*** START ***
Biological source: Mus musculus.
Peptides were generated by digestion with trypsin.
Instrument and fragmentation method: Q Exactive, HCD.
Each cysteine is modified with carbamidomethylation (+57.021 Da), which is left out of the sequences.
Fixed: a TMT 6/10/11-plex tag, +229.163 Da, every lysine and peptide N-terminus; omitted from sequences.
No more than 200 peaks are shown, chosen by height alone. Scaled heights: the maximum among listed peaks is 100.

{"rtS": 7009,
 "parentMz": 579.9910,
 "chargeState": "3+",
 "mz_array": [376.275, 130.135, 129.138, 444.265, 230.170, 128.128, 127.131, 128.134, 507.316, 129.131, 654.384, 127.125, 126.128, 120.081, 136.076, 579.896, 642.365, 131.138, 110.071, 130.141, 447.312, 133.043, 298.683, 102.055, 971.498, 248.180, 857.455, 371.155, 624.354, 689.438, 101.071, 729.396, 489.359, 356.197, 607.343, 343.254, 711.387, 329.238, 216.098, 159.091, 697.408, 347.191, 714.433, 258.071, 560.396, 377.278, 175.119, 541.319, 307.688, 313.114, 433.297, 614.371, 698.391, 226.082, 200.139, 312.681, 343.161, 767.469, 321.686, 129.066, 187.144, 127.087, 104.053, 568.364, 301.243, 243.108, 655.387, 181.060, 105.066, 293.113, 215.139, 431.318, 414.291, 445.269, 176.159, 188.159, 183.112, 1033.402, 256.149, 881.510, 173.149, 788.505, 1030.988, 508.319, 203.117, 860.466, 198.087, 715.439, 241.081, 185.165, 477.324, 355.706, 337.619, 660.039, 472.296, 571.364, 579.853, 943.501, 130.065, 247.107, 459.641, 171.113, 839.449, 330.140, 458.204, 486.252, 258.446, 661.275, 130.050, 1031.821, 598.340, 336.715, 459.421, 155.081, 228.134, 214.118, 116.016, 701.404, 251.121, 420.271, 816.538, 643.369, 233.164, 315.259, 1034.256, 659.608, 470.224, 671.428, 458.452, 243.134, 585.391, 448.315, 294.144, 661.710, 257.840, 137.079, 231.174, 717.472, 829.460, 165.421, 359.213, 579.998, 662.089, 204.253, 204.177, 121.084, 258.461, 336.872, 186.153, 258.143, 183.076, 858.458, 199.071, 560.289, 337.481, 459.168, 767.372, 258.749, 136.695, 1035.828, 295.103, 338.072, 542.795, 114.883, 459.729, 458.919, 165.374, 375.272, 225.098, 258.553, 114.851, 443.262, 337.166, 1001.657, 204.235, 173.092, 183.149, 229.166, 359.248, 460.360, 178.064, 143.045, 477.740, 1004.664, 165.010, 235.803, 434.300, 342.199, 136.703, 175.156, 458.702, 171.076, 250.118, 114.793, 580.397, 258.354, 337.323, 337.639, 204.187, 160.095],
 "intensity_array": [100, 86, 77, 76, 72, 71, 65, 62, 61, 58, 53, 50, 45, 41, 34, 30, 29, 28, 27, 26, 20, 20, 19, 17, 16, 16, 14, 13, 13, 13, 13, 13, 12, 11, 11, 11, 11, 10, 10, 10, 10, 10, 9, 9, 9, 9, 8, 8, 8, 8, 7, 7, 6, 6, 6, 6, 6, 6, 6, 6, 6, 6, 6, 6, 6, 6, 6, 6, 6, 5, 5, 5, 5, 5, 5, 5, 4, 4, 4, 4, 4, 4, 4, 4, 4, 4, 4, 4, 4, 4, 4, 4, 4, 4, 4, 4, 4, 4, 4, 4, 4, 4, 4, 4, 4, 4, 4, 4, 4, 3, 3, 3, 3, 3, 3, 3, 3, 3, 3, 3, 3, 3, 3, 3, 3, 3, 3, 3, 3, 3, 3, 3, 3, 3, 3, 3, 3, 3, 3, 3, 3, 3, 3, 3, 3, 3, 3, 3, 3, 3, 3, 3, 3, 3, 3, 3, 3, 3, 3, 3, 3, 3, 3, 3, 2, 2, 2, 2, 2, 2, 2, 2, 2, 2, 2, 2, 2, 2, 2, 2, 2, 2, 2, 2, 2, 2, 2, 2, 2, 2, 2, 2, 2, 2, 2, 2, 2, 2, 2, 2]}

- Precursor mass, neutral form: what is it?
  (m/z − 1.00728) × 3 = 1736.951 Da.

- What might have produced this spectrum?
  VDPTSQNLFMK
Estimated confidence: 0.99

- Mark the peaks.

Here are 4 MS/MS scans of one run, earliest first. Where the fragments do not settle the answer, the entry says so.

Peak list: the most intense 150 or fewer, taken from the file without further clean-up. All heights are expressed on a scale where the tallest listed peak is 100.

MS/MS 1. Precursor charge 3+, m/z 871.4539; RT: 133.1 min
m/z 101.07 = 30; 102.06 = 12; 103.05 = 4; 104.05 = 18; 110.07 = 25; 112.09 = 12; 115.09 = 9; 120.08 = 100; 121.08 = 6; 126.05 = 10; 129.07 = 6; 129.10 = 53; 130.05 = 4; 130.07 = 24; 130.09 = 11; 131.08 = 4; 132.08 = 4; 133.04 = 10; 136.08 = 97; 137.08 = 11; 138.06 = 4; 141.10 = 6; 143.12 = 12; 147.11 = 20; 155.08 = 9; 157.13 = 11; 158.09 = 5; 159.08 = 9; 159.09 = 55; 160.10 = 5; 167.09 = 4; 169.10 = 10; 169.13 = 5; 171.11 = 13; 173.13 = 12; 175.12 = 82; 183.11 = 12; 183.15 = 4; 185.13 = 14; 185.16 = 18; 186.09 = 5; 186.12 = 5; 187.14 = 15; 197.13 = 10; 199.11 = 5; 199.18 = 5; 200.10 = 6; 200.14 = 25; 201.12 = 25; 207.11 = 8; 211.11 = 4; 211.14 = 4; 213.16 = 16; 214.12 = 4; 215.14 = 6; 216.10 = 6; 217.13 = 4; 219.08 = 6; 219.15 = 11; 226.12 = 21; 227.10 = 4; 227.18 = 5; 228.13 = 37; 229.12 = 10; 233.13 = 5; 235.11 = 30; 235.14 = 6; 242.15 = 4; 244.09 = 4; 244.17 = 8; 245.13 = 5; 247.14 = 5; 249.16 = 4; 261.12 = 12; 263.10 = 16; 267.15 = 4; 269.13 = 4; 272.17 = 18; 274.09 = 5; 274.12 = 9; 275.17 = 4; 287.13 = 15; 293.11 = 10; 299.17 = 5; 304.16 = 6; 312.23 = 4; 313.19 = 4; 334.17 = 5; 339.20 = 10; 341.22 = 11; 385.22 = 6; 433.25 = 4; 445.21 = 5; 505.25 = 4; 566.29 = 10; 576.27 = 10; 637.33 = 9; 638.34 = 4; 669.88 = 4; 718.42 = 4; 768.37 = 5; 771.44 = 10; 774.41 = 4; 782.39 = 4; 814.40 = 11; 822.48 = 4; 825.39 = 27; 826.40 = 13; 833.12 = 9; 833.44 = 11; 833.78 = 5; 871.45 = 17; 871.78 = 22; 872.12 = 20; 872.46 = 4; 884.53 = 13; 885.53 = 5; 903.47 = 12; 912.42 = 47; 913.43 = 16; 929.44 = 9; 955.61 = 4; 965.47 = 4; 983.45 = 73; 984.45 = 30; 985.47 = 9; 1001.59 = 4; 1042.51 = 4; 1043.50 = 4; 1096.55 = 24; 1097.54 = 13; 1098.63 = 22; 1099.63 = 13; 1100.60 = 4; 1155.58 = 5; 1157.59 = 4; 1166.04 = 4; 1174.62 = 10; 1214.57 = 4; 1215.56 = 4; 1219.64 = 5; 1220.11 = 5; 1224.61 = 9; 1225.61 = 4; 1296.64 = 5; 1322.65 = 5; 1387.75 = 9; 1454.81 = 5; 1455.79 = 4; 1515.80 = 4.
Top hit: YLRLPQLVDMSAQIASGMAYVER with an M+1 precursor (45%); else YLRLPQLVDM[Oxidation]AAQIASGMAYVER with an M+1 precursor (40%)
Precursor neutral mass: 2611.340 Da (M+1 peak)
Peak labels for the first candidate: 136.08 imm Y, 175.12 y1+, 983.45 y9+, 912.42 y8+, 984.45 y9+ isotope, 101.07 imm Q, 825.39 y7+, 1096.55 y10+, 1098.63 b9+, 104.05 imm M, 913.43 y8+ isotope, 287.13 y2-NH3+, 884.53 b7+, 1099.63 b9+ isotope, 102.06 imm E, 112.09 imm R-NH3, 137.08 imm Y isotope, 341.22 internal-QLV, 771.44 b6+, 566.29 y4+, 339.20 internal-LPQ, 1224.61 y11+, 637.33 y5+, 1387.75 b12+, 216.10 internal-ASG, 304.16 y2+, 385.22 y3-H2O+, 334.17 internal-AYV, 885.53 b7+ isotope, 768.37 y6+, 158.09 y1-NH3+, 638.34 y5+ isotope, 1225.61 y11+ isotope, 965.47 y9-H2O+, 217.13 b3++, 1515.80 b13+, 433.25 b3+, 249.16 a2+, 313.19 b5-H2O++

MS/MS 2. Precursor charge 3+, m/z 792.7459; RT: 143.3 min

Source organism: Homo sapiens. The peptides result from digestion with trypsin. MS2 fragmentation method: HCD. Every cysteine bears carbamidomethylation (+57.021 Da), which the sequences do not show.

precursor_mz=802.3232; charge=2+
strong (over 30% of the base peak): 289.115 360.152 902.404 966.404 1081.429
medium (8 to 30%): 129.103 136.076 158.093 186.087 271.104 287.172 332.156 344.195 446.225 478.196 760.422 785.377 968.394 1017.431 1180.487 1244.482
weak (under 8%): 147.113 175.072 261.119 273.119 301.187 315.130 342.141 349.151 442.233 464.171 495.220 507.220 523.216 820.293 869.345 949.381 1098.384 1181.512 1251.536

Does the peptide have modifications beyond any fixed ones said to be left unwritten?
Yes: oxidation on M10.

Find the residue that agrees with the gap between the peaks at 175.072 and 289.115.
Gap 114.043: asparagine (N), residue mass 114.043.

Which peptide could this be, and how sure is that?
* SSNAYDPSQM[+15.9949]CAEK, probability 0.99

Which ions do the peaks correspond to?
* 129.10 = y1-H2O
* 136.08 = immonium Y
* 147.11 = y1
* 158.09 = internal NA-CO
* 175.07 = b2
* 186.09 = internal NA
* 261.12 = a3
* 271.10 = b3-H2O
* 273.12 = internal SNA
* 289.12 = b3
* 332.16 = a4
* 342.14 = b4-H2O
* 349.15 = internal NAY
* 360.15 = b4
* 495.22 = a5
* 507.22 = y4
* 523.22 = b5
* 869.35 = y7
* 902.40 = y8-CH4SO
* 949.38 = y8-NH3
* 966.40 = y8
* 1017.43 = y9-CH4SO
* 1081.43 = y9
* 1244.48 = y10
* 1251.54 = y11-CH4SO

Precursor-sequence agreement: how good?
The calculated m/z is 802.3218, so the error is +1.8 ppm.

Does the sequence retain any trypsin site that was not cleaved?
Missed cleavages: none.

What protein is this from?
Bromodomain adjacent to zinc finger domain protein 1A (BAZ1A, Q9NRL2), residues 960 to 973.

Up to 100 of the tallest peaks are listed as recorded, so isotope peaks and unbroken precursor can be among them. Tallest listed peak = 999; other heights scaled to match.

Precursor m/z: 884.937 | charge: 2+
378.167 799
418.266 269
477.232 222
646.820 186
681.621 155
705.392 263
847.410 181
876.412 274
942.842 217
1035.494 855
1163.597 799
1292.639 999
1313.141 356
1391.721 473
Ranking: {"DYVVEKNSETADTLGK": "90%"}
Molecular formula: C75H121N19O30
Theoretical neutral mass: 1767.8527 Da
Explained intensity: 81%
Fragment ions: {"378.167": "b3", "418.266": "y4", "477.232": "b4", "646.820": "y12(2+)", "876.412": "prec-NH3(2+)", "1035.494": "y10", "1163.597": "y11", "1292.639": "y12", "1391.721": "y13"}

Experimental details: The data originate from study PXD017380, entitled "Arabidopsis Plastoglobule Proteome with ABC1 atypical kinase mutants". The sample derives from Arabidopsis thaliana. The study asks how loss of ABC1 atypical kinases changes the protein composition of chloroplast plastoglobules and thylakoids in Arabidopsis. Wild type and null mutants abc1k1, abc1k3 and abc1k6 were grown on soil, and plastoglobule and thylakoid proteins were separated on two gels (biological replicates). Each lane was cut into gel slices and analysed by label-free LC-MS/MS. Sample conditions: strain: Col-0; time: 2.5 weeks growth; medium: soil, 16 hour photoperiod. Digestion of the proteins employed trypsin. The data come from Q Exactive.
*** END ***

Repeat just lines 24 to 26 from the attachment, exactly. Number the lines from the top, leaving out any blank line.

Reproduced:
Peak labels for the first candidate: 136.08 imm Y, 175.12 y1+, 983.45 y9+, 912.42 y8+, 984.45 y9+ isotope, 101.07 imm Q, 825.39 y7+, 1096.55 y10+, 1098.63 b9+, 104.05 imm M, 913.43 y8+ isotope, 287.13 y2-NH3+, 884.53 b7+, 1099.63 b9+ isotope, 102.06 imm E, 112.09 imm R-NH3, 137.08 imm Y isotope, 341.22 internal-QLV, 771.44 b6+, 566.29 y4+, 339.20 internal-LPQ, 1224.61 y11+, 637.33 y5+, 1387.75 b12+, 216.10 internal-ASG, 304.16 y2+, 385.22 y3-H2O+, 334.17 internal-AYV, 885.53 b7+ isotope, 768.37 y6+, 158.09 y1-NH3+, 638.34 y5+ isotope, 1225.61 y11+ isotope, 965.47 y9-H2O+, 217.13 b3++, 1515.80 b13+, 433.25 b3+, 249.16 a2+, 313.19 b5-H2O++

MS/MS 2. Precursor charge 3+, m/z 792.7459; RT: 143.3 min

Source organism: Homo sapiens. The peptides result from digestion with trypsin. MS2 fragmentation method: HCD. Every cysteine bears carbamidomethylation (+57.021 Da), which the sequences do not show.